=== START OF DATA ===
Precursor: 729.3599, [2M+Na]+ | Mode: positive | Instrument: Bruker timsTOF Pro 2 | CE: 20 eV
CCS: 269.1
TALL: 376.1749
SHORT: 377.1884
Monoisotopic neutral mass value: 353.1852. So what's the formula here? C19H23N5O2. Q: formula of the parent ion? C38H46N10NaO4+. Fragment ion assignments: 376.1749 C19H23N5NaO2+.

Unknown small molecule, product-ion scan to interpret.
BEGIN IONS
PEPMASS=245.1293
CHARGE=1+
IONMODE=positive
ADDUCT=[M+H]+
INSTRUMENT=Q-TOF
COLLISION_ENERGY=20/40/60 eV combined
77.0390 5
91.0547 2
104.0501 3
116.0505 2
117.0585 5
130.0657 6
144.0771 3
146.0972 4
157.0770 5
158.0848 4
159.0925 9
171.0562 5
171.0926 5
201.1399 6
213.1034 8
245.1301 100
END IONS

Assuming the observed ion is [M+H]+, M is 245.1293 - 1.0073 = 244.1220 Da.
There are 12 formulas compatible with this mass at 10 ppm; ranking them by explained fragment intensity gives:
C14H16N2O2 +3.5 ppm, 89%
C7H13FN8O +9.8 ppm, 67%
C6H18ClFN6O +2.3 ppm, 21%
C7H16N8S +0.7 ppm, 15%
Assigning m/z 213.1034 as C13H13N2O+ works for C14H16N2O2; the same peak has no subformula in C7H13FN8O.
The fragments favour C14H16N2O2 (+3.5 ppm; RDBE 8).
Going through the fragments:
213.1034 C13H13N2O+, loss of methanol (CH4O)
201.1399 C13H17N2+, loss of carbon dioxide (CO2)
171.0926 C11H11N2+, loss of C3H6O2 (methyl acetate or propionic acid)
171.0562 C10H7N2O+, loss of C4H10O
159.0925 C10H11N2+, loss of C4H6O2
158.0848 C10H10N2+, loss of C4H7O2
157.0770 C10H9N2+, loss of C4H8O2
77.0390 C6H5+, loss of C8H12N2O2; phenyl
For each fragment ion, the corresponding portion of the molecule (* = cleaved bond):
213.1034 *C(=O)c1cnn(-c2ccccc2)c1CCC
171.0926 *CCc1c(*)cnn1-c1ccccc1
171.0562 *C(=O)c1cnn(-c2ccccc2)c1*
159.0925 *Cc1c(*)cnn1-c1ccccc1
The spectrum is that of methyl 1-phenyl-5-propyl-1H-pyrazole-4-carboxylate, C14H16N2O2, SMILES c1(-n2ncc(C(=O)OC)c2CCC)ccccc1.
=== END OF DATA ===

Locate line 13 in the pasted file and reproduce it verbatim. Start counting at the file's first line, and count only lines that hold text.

COLLISION_ENERGY=20/40/60 eV combined